Monday, December 31, 2012

Happy New Year! A time to look back...

For the past few years, it has become our tradition to send out holiday e-card with a collage of some wonderful food we had during the year, as a way to count our blessing with memories of wonderful meals and wonderful company we have enjoyed.

Wednesday, December 26, 2012

Cooking at home: Christmas stollen

Well, it is probably too late for this recipe to be any useful for this Christmas season, but I found this quite easy to make and could probably turn this into a normal bread or fruit cake by cutting down on sugar content. Not a lot of kneading required and so didn't leave my kitchen counter-top with gluey, messy leftover dough to clean up.

I was inspired by my friend Wilson in his recent article in the WOM Guide featuring our chef friend Gregoire (of the Four Seasons Hong Kong) for a cooking demonstration of this traditional German Christmas bread - it's similar to the Italian Panettone or English Christmas pudding as they all involve raisins and some kind of winter spices (cinnamon, nutmeg, cloves etc), but I love the firmer texture and less sweet taste of a Stollen, far better than the other Christmas pastries.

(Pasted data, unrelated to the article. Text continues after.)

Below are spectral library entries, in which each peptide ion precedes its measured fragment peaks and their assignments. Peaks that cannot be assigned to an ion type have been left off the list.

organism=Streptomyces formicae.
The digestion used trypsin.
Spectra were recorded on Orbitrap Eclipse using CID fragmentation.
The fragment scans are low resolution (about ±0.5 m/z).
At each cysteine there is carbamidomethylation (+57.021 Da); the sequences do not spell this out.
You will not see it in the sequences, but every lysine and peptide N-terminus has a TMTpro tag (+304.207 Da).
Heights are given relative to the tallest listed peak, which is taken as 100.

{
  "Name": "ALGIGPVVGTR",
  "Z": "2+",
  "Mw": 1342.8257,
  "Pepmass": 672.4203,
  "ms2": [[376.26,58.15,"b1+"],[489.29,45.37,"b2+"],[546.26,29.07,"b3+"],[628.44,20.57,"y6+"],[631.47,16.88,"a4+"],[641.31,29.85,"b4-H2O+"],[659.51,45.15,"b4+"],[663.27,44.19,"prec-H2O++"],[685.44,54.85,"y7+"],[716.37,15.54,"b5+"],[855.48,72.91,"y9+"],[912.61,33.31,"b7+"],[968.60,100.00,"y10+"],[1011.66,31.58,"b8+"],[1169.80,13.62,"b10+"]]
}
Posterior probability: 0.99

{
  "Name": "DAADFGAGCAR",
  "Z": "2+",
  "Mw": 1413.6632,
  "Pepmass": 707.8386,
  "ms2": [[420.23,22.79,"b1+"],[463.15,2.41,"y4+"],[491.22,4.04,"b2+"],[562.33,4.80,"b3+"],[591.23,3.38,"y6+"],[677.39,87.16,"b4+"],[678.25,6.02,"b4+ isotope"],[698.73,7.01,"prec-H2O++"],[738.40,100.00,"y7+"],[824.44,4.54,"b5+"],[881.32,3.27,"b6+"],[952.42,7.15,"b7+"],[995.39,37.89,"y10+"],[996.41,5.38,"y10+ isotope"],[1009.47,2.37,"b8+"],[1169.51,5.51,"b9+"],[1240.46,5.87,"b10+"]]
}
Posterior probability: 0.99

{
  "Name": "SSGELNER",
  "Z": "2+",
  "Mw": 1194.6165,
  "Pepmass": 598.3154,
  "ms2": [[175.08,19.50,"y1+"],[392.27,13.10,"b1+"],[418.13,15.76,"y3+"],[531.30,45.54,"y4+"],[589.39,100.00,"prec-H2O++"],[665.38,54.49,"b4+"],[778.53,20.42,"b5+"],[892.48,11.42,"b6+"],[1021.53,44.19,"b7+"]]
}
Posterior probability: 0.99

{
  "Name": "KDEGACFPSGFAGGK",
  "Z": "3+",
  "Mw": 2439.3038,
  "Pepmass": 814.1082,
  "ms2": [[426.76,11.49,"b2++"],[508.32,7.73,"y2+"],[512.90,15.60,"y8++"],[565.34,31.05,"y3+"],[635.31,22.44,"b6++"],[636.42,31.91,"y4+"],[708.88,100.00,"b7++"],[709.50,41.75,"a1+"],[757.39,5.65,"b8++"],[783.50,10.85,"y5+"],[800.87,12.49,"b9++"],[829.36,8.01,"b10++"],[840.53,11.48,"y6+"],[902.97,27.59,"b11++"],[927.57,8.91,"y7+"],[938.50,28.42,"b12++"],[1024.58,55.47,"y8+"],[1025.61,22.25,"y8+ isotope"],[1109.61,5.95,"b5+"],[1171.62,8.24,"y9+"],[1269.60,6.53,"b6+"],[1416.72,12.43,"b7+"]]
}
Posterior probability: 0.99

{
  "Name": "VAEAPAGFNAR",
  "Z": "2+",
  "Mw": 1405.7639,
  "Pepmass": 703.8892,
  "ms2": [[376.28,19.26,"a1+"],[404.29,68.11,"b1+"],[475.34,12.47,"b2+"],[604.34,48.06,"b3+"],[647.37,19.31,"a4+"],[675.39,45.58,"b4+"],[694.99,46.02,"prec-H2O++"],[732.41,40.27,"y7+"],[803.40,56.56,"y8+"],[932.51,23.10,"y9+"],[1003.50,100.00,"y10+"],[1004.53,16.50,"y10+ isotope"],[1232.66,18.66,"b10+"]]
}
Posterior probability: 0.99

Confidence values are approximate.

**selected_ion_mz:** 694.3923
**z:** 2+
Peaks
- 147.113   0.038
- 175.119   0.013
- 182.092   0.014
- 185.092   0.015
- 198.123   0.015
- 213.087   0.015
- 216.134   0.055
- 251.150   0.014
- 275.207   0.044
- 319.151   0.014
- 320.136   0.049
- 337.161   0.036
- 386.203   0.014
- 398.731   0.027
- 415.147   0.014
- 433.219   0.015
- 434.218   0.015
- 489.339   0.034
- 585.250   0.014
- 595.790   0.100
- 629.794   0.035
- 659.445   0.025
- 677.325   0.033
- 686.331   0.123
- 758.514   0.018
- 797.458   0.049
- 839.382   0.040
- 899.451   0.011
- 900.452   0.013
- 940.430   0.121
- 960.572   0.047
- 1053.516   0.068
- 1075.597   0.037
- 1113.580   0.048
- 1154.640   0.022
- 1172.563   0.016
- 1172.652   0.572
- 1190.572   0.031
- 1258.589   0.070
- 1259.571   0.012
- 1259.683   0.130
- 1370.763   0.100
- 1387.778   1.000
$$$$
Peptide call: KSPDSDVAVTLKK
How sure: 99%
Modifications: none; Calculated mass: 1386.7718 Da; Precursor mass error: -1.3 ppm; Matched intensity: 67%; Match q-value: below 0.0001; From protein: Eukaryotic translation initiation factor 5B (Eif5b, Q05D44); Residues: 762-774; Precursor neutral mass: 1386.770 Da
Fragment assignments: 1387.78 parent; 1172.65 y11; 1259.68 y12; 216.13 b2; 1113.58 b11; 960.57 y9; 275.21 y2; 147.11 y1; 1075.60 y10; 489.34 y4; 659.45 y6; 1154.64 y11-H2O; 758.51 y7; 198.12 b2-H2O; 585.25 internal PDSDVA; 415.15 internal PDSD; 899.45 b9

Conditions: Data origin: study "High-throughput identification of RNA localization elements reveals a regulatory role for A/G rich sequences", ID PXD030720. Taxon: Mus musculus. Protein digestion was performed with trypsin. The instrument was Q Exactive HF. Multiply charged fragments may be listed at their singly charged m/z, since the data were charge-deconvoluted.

Anyway, unfortunately Wilson's article didn't include a recipe nor ingredient list, so I went around found a couple easier ones on Google which I used as reference, and basically just improvised along the way to suit my own taste and preference. It yielded a big loaf good enough to serve 6-8 people.

Friday, December 14, 2012

Cooking at home: 30-hour "Instant" Ramen

Like many Hong Kong families, I always keep a handful packets of instant ramen at home – whether that be for a quick fix for breakfast, lunch, dinner or midnight snack, or just about any time when I need some value-for-money calories. After all, it’s fast, it’s cheap, it’s easy and it actually tastes okay.

But what I am sharing today is quite different than what you have in mind when we talk about instant ramen. First, it’s not “instant” – it’s cooked for 30 hours; second it’s not cheap – it probably cost as much as you would in one of the many ramen shops in town, but it’s still relatively easy to make, and is definitely close to the quality of any version you can find anywhere sans Japan.